That is the underlying concept of the amendment. Again, to generally describe it, it would take a small percentage-6 percent-which equates to about a $16 billion commitment over the next 6 years to finishing anywhere from four to five of the major corridors through the middle part of the country. This is only one. There would be others that would fall into this concept and this amendment.

Let me keep the I-69 chart up for 1 minute and talk about one of five that will be completed in the middle part of the country.

I-69 will serve the Nation's top 25 seaports, 13 inland waterway ports, and 15 of the Nation's top air cargo ports. One of the reasons we need to finish I-69 is because it helps to link our seaports, our waterways, and our airports. That is true for every one of these corridors that would be proposed in this plan.

When I-49 is complete-hopefully one day soon-it will extend from New Orleans to Kansas City, but it benefits the whole Midwest part of the country, from the great port of New Orleans, the port of Houston, the port of Mobile, with huge amounts of trade and traffic which are goods imported and exported moving through these ports. They need north-south corridors. We simply don't have enough north-south corridors. We have a lot of east-west corridors but not north-south corridors.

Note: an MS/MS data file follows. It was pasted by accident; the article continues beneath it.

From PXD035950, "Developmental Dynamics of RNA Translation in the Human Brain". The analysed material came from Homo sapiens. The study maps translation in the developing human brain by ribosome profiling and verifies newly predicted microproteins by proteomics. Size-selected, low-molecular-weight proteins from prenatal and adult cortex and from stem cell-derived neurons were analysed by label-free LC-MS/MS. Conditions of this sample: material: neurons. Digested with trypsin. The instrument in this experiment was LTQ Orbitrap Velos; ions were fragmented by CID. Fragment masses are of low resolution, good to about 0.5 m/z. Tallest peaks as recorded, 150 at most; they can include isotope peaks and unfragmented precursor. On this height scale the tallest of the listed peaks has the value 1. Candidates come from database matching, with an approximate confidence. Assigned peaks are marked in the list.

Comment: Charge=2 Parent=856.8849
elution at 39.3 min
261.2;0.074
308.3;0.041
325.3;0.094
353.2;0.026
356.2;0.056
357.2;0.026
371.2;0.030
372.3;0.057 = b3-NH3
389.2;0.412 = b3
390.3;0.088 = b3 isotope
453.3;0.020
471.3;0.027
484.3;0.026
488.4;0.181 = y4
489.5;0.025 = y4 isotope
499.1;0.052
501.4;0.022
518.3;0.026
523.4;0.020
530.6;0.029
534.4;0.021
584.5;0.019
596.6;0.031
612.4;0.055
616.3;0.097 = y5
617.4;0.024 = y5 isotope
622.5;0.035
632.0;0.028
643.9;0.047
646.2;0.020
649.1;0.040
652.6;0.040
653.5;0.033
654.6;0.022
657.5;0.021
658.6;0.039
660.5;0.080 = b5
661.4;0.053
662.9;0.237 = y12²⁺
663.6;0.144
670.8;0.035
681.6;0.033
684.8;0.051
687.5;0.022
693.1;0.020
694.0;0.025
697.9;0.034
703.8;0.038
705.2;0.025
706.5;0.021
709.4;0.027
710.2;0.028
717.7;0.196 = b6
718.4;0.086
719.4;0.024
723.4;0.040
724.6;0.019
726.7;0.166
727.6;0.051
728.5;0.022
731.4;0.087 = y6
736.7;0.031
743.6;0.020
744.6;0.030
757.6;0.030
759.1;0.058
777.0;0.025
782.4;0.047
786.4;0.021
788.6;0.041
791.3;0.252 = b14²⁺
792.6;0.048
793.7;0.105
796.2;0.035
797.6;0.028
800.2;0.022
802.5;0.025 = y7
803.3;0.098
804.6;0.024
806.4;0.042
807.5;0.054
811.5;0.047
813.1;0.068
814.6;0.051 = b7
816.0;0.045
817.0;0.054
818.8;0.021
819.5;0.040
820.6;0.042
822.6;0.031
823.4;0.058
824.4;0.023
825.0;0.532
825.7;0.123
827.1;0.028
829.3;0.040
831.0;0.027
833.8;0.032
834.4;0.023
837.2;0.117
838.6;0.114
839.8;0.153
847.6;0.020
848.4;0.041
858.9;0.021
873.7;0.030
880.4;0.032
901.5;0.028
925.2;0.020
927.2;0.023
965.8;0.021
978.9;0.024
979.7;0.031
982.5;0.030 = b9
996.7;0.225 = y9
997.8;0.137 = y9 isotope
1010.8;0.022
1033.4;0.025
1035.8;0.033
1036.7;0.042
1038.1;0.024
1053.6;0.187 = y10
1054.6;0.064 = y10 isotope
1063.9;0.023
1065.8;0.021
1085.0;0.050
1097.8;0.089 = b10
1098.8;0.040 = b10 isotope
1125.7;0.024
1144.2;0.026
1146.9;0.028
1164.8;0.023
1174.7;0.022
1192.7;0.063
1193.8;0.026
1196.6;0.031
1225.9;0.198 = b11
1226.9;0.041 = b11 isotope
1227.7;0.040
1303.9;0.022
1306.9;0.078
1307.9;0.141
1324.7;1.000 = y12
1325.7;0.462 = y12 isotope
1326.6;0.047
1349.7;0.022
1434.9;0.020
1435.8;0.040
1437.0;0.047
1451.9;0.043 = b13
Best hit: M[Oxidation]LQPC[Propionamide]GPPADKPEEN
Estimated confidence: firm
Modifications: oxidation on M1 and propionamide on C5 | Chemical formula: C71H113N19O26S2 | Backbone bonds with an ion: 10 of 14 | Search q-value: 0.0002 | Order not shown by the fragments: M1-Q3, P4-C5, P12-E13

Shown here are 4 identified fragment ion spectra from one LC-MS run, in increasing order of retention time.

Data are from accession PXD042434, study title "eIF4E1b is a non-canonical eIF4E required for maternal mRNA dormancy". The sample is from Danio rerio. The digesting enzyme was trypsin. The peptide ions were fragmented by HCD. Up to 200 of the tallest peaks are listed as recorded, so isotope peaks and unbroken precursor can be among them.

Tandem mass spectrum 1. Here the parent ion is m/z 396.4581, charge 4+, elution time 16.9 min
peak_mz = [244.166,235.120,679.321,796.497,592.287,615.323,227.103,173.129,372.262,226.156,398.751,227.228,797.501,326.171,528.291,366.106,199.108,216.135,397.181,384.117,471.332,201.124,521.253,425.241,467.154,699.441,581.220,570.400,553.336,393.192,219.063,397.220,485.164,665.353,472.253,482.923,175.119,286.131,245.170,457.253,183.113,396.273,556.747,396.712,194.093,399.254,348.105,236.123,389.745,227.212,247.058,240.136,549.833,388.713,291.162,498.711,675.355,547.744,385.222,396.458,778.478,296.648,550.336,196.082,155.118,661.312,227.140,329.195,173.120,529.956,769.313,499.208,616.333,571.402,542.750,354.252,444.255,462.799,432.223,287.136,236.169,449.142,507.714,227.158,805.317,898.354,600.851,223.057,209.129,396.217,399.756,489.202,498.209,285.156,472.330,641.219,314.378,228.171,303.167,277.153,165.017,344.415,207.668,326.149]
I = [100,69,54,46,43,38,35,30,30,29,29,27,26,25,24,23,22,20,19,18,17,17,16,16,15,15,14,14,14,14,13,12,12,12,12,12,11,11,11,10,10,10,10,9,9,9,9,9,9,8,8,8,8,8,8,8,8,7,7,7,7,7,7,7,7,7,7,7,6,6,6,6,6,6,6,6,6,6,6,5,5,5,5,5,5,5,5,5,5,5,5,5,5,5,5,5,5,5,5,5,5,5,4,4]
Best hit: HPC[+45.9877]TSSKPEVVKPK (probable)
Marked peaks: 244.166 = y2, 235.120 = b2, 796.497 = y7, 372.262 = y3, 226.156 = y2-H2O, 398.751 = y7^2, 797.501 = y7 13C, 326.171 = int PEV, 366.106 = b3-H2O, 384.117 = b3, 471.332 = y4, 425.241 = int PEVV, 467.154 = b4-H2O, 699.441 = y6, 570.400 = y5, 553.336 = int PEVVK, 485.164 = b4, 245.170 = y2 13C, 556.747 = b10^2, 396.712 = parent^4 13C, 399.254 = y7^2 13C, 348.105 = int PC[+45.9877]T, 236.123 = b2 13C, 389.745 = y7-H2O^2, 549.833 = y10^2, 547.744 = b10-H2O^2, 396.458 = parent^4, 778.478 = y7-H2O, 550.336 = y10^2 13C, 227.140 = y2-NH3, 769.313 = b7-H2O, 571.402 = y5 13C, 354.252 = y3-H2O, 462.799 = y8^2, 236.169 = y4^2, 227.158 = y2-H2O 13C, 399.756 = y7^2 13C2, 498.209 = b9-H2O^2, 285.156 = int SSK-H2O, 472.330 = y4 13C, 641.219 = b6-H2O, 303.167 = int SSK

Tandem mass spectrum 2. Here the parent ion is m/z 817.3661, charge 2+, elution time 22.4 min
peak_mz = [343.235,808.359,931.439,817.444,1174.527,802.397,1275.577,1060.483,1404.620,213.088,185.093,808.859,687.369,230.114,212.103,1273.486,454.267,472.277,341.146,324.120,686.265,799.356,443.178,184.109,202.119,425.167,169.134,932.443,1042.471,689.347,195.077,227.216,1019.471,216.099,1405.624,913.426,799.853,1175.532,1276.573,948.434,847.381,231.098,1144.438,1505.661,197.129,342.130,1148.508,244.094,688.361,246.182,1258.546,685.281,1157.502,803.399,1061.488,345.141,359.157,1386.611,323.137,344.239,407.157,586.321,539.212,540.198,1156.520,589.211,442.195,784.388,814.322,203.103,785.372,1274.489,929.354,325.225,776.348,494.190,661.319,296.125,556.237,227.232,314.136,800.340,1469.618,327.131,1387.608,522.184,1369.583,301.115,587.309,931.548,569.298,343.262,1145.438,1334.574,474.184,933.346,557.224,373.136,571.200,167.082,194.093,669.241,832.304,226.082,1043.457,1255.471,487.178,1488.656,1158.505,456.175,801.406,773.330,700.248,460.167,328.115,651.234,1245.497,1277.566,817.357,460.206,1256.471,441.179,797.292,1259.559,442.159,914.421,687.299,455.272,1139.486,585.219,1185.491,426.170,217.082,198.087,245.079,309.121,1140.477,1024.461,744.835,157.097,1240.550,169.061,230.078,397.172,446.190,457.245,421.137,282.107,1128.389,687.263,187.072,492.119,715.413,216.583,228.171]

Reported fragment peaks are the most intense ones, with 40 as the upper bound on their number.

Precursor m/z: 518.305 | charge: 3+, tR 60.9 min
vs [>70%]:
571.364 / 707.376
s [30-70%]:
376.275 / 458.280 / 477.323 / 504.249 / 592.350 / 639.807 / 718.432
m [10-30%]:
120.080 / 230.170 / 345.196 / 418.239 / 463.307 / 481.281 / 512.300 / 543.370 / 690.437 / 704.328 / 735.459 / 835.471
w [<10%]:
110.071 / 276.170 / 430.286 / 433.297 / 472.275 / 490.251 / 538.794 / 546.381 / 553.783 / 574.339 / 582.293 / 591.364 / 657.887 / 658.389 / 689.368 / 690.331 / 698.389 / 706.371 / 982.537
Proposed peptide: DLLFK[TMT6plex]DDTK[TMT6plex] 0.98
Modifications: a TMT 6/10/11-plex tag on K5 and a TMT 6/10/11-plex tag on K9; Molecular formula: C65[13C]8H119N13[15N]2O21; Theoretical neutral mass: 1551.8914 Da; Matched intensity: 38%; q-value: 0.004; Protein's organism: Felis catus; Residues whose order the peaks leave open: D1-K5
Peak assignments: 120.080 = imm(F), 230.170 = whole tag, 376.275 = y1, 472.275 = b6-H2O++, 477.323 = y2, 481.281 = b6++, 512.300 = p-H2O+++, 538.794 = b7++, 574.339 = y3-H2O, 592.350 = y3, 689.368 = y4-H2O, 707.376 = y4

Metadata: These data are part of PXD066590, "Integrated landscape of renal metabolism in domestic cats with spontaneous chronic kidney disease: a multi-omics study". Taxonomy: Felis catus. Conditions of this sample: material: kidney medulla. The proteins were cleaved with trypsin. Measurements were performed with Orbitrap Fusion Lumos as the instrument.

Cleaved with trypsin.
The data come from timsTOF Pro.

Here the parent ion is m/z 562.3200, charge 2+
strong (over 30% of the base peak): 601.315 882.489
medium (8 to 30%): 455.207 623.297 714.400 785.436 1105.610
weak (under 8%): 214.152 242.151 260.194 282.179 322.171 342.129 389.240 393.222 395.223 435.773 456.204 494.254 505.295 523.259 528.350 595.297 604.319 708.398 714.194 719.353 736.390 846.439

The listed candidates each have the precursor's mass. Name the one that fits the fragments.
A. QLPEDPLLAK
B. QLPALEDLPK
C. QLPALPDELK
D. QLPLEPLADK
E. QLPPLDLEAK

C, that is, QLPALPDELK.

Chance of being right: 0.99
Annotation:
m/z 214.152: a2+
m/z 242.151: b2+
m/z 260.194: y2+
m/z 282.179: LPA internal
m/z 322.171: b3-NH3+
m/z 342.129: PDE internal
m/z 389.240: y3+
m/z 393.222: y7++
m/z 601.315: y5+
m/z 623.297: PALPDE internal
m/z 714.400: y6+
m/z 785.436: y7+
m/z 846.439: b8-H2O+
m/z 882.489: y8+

Once completed, the I-49, I-29, and I-35 corridors will intersect with nine other east-west interstates, including I-94, I-190, I-80, I-70, I-44, I-40, I-30, I-20, and I-10. Building the north-south corridors connects them to the east-west to make this grid workable and helps all of us to be more efficient and profitable as we move goods and services around and through this great Nation.

There is one final point I want to show a picture of. This is a hard picture for me to look at, but the ranking Member from Vermont, Senator Jeffords, has actually seen this with his own eyes. He was gracious enough to come down to Louisiana. We were literally standing there looking at a bridge, which is not in this picture frame. The Senator asked me what would happen to the bridge if there was an accident. At that point, a large shrimp trawler literally hit the bridge, knocking the mast of the trawler off and knocking the nets down. The bridge was out of commission for several hours. The Senator witnessed that himself. There is only one way in and one way out.